Creating immutable classes is also a nice feature that Lombok supports using the @Value annotation. It ensures that no setters are generated and the fields are defined as final so that their references can’t be changed. Here is an example of how the code actually looks. Notice the deep-immutability across all data types (including the custom Address class).

<a href="https://medium.com/media/399c0290b4178b8d123925100e1cae3f/href">https://medium.com/media/399c0290b4178b8d123925100e1cae3f/href</a>

If you do not need immutability, but need getters, setters, equals, hashCode, and allArgsConstructor, instead of annotating these separately, you can use the @Data annotation. @Data and @Value are similar with the exception of immutability. Also, checkout @With if you are interested in immutable setters.


If you are a good programmer, you will ensure that all exceptions are handled properly. This doesn’t necessarily mean a try-catch block in every method. Rather, you could have a delegator function that calls multiple layers of functions. The lower-level functions simply throw the exceptions up, and the delegator function handles them gracefully. Sounds good !! But that means, all the lower-level functions need to add a throws clause to their method signature, increasing verbosity, or changing every time a new code snippet is added that throws a specific exception.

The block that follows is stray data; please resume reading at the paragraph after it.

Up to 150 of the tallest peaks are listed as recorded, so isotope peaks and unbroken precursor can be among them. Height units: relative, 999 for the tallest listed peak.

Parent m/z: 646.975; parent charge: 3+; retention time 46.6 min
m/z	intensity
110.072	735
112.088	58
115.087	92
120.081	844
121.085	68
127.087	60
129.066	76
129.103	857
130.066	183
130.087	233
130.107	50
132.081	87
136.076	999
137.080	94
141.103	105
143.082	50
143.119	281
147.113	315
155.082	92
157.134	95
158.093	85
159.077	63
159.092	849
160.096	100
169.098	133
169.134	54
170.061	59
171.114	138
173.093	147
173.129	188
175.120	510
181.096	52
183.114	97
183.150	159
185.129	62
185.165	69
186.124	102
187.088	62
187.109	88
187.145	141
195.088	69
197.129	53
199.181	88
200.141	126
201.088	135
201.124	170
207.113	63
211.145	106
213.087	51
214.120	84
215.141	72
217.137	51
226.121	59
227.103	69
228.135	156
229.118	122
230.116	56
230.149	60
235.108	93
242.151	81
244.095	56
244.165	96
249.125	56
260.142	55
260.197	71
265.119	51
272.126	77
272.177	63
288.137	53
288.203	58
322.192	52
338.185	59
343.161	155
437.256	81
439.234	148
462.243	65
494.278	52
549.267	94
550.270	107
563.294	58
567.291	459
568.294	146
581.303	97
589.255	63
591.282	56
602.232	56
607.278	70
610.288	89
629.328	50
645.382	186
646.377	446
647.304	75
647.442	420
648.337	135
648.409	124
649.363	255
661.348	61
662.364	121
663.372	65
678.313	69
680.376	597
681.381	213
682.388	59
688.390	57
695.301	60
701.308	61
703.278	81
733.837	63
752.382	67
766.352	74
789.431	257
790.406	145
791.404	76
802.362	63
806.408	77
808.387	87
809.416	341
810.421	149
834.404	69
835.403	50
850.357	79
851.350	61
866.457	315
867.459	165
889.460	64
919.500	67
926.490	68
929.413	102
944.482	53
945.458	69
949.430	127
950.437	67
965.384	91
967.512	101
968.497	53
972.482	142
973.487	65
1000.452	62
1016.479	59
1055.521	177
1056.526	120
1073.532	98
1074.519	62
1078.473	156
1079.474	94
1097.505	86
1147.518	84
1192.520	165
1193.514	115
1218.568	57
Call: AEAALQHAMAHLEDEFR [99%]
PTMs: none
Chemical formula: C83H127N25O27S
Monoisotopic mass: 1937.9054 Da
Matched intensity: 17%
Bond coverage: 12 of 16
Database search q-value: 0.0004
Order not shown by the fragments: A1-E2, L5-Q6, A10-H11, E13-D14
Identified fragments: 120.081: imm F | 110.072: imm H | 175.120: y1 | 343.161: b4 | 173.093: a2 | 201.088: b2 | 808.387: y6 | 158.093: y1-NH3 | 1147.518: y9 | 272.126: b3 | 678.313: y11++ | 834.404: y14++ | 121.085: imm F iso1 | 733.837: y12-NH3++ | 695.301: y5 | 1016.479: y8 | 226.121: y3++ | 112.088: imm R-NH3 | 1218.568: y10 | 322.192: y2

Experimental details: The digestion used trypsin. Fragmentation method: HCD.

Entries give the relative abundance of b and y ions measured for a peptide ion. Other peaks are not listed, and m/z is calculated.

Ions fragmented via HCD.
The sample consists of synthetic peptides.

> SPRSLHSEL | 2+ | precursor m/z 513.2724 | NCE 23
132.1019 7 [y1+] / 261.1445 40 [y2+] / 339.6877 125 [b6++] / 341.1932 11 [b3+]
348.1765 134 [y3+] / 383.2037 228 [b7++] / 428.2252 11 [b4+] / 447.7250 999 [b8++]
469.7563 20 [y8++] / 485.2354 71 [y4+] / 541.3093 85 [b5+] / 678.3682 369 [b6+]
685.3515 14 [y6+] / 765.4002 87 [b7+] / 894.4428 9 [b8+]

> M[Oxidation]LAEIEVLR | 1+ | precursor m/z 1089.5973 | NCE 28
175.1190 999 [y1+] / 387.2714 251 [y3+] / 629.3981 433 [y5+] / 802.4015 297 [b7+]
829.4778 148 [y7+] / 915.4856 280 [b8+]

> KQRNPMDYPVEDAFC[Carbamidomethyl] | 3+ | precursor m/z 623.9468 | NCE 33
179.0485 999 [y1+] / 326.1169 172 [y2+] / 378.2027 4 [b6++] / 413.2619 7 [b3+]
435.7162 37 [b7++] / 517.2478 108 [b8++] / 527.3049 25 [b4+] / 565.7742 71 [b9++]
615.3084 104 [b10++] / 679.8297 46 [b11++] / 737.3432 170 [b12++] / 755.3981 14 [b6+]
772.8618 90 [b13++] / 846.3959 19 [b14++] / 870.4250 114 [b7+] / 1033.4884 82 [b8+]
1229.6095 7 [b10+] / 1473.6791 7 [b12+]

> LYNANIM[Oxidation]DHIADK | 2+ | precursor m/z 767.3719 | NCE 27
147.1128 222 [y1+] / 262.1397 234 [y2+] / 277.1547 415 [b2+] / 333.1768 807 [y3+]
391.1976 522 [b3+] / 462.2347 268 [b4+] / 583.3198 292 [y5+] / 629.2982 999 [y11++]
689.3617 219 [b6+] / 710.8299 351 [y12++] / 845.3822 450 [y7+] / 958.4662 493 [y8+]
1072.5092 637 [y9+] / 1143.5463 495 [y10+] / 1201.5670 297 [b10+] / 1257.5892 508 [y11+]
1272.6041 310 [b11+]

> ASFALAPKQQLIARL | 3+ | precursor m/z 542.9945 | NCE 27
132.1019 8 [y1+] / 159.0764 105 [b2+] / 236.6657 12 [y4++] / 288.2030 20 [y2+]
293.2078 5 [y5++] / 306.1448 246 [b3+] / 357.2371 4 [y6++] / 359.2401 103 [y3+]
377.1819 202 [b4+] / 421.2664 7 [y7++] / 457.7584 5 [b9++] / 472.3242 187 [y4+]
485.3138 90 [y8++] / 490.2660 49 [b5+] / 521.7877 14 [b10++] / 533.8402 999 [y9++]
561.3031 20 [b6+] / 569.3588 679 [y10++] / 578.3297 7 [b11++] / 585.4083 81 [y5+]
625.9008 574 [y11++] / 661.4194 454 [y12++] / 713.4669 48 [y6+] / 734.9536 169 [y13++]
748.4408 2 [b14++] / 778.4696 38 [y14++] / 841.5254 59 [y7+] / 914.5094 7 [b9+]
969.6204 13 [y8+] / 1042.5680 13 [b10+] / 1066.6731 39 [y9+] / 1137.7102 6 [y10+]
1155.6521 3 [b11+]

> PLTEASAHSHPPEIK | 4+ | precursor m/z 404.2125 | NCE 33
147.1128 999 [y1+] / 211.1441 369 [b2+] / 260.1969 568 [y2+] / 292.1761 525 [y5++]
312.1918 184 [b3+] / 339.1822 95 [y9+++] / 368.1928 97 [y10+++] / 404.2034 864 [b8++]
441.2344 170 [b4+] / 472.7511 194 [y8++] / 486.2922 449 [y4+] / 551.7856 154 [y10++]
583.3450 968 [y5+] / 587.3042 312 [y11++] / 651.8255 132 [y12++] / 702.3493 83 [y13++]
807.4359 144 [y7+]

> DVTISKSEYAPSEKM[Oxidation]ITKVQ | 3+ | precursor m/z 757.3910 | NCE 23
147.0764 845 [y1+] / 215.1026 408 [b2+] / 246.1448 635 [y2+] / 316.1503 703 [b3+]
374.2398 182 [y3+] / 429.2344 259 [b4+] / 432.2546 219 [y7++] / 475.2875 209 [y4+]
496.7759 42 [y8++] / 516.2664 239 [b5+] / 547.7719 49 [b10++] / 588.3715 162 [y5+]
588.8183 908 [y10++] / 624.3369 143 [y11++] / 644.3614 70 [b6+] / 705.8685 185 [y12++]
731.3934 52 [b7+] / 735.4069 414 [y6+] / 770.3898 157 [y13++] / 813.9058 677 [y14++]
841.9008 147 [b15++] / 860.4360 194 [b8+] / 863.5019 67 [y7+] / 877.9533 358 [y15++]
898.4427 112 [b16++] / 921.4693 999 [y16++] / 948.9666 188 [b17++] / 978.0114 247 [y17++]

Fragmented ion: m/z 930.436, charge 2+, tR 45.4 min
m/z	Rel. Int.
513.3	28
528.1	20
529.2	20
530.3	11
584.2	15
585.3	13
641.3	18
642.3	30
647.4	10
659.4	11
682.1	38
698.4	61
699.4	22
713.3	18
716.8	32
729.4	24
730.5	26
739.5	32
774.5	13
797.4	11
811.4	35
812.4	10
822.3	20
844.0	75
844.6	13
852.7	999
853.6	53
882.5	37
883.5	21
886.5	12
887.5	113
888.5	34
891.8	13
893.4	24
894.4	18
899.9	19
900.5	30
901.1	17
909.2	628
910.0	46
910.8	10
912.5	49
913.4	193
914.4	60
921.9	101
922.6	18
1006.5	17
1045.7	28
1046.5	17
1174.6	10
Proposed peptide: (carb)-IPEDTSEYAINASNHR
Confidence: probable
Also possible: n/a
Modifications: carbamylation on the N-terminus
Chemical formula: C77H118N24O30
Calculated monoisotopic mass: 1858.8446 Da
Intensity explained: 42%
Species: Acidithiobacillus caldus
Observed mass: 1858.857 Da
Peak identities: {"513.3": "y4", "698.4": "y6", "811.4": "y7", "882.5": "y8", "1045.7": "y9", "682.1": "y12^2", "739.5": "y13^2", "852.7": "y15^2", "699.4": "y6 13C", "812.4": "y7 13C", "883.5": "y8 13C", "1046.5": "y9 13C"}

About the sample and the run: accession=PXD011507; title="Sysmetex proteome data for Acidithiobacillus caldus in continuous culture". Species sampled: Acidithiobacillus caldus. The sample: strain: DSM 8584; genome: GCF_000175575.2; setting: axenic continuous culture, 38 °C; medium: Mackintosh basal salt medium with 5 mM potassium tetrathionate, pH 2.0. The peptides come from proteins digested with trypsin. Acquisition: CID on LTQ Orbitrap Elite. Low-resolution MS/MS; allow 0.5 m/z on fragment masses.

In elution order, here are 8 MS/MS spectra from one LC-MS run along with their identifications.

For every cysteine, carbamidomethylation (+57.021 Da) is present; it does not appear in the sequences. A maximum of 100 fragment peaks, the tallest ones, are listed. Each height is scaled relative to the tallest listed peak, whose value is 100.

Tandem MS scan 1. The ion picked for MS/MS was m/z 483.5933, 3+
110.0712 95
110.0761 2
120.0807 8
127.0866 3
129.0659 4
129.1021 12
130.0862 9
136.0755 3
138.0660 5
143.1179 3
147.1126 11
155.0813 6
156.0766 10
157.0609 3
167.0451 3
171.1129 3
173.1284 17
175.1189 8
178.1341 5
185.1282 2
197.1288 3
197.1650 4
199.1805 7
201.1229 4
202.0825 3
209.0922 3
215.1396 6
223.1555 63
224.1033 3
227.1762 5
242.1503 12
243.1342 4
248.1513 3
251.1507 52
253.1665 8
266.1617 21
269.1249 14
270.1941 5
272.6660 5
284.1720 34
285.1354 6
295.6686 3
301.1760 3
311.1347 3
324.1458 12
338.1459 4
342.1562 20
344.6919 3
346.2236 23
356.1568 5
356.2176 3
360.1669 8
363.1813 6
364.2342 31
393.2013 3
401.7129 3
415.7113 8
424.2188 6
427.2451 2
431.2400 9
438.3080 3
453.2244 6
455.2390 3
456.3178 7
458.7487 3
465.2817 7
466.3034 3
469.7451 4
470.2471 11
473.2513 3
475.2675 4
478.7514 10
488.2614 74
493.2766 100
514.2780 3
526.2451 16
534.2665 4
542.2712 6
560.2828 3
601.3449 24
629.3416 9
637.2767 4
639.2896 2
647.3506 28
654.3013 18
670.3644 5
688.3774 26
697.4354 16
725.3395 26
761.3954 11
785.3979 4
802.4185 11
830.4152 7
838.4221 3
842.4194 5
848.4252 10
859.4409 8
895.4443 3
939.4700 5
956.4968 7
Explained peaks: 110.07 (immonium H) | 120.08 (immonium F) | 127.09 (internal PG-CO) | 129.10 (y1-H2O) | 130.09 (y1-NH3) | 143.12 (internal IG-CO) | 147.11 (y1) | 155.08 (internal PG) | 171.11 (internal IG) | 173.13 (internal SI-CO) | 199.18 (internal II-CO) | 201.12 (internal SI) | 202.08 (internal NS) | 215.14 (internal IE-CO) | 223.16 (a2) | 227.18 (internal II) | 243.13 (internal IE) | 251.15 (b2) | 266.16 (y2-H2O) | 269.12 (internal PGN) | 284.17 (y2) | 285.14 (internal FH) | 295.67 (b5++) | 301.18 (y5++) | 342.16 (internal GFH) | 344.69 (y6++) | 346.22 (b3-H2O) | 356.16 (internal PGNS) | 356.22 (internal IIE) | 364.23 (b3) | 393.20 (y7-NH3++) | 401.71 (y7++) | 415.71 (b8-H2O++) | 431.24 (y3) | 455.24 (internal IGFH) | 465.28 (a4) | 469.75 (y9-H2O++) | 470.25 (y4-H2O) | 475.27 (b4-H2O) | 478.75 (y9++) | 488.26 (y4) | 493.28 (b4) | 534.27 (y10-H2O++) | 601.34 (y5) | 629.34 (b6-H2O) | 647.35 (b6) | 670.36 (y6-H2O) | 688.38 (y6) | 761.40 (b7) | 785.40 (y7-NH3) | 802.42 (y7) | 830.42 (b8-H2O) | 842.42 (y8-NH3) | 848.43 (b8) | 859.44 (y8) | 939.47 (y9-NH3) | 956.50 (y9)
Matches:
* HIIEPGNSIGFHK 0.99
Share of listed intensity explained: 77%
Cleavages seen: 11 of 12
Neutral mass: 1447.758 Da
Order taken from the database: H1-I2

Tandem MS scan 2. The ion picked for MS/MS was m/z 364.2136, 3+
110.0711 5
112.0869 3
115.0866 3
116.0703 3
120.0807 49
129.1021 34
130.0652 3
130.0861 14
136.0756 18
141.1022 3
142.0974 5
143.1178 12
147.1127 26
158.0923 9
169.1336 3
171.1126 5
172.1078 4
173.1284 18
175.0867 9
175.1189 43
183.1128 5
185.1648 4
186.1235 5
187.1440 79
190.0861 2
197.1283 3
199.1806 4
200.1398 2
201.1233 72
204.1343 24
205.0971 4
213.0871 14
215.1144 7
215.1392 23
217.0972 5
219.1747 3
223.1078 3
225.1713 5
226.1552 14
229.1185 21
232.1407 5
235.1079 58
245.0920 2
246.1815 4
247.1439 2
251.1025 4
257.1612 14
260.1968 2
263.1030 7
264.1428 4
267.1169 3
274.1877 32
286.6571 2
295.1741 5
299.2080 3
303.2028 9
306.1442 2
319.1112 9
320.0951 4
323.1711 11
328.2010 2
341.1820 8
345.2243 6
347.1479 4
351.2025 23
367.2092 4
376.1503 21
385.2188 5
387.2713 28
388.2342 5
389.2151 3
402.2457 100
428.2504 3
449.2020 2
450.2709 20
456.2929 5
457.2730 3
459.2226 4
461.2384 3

@SneakyThrows helps wrap up all of the checked exceptions to an unchecked exception, thus avoiding the verbosity or necessity to handle new exceptions. As much as it makes the code cleaner, it makes it very dangerous, as there are no more compile-time warnings. You, and only you are responsible to handle the unchecked exception(s) before they make the JVM crash. So be very cautious when using this annotation. Here is an example:

<a href="https://medium.com/media/e1d1b93a8cad8efd9504c2b9bd30138f/href">https://medium.com/media/e1d1b93a8cad8efd9504c2b9bd30138f/href</a>

The rest

Using loggers, or synchronized locks can also be annotated using Lombok. For a full set of annotations, refer to this link.

Deep cloning can be achieved using the Builder annotation. The preferred way of cloning is to use copy constructors and not to use the Cloneable interface (you would be flagged by Sonar). It would be nice to get a copy constructor available via Lombok. Here is the list of experimental features and we do not see any such option yet.